By Natasha Baker
TORONTO (Reuters) - Worried about what your dog is chewing on when you're at work, or whether your home is secure while on vacation? New apps can transform old smartphones into remote security cameras for home monitoring systems.
Presence, which was launched late last month, converts a spare Internet-connected iPhone, iPad or iPod Touch into a free video camera with real-time video and audio streaming, and motion detection and notifications.
"Essentially we give you an inexpensive security system that you can use to monitor your house, or help you watch your kids, cats, elderly relatives or act as a baby or nanny cam," said Gene Wang, chief executive of the Palo Alto, California-based company People Power.
Unlike traditional monitoring systems that can be expensive and need technical knowledge to install and use, Wang said Presence is a free do-it-yourself system that can be set up simply by downloading and configuring the app.
To use it consumers install and login to their account on two devices - for example two iPhones. Then they can start the camera within the app on one of the devices and it can be viewed from the app on the other.
Triggers can also be set to record when motion is detected and to send alerts. The app can help to avoid false alarms, according to Wang, because it sends a video clip in an email to the user showing the motion that triggered the alert.
"With these high-end security systems, you have a lot of false positives and then the security company and police come out and it turns out it was your cat knocking over a broom or something like that," Wang explained.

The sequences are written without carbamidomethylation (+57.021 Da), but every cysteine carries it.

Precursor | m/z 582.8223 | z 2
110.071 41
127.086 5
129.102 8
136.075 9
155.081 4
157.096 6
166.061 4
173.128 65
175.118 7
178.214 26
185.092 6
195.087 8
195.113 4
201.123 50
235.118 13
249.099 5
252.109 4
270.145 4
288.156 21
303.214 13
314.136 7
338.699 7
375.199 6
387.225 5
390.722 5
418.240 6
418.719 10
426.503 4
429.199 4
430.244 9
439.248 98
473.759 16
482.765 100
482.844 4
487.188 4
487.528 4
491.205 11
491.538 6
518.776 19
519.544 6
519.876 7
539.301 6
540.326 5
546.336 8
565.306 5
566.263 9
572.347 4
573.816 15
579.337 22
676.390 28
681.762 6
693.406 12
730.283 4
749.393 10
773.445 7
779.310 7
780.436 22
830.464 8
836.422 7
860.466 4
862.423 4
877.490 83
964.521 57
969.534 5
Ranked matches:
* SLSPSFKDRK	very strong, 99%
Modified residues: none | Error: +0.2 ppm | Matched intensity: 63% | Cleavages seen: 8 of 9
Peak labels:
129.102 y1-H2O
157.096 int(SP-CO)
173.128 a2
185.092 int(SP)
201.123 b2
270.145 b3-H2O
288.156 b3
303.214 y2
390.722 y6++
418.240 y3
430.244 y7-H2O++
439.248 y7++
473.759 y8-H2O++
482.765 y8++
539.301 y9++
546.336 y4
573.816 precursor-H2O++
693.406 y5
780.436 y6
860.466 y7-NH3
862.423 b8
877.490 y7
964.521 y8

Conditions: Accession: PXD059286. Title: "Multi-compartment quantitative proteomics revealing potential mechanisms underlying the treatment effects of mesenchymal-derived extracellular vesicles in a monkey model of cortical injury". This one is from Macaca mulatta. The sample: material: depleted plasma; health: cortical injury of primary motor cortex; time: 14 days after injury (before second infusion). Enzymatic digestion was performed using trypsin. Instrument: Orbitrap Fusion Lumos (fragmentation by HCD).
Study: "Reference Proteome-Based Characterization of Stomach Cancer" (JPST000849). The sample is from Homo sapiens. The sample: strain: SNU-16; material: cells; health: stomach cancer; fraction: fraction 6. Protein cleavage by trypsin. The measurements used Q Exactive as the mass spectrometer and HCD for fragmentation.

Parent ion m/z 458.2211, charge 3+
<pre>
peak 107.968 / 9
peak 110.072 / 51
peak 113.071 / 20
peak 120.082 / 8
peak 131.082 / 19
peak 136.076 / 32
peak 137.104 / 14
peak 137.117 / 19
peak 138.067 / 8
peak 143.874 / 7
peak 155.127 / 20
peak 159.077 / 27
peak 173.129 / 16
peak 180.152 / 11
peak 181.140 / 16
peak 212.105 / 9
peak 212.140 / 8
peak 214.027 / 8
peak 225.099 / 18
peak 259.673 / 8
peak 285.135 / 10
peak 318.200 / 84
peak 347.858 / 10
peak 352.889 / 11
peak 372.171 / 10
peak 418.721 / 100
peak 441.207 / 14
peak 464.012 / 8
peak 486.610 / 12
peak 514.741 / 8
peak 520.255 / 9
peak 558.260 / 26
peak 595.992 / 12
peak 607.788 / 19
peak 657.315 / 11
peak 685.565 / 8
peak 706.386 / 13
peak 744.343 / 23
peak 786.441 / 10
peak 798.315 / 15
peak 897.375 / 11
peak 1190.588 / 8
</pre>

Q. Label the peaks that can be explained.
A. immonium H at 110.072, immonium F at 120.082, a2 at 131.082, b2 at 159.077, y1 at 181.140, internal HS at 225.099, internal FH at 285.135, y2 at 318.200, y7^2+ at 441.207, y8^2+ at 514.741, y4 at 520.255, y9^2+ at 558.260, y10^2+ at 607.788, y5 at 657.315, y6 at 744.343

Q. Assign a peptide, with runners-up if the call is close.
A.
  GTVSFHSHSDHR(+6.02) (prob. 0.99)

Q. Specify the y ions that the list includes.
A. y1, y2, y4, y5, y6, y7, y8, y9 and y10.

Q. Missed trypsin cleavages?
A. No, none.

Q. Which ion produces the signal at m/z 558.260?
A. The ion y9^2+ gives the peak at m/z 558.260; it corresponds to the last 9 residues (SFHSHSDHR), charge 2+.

He added that many people have replaced their old smartphones with new ones and a monitoring system would be a good way to make use of the old devices.
Another app created by a company called People Power 1.0 for iPhone and Android reads electricity meters in real time to show consumers how much they're spending and whether they are going over budget.
"The center of computing has switched to these smart computers that we all carry in our pockets," Wang explained.
"What people are going to want to be able to do is control their personal Internet of Things from their hands," he added, referring to Internet-connected devices in the home.
The company also plans to work with underfunded public schools to help them set up security systems using old devices donated by the community.
Other apps have similar functions. AirBeam is a home monitoring app for iOS that allows users to access video feeds from a Web portal.
Izon is an app that streams real-time audio and video from iZon cameras to iPhone and Android devices, and Ivideon, for iOS and Android, also lets people build their own surveillance system.
(Reporting by Natasha Baker; Editing by Patricia Reaney and Eric Beech)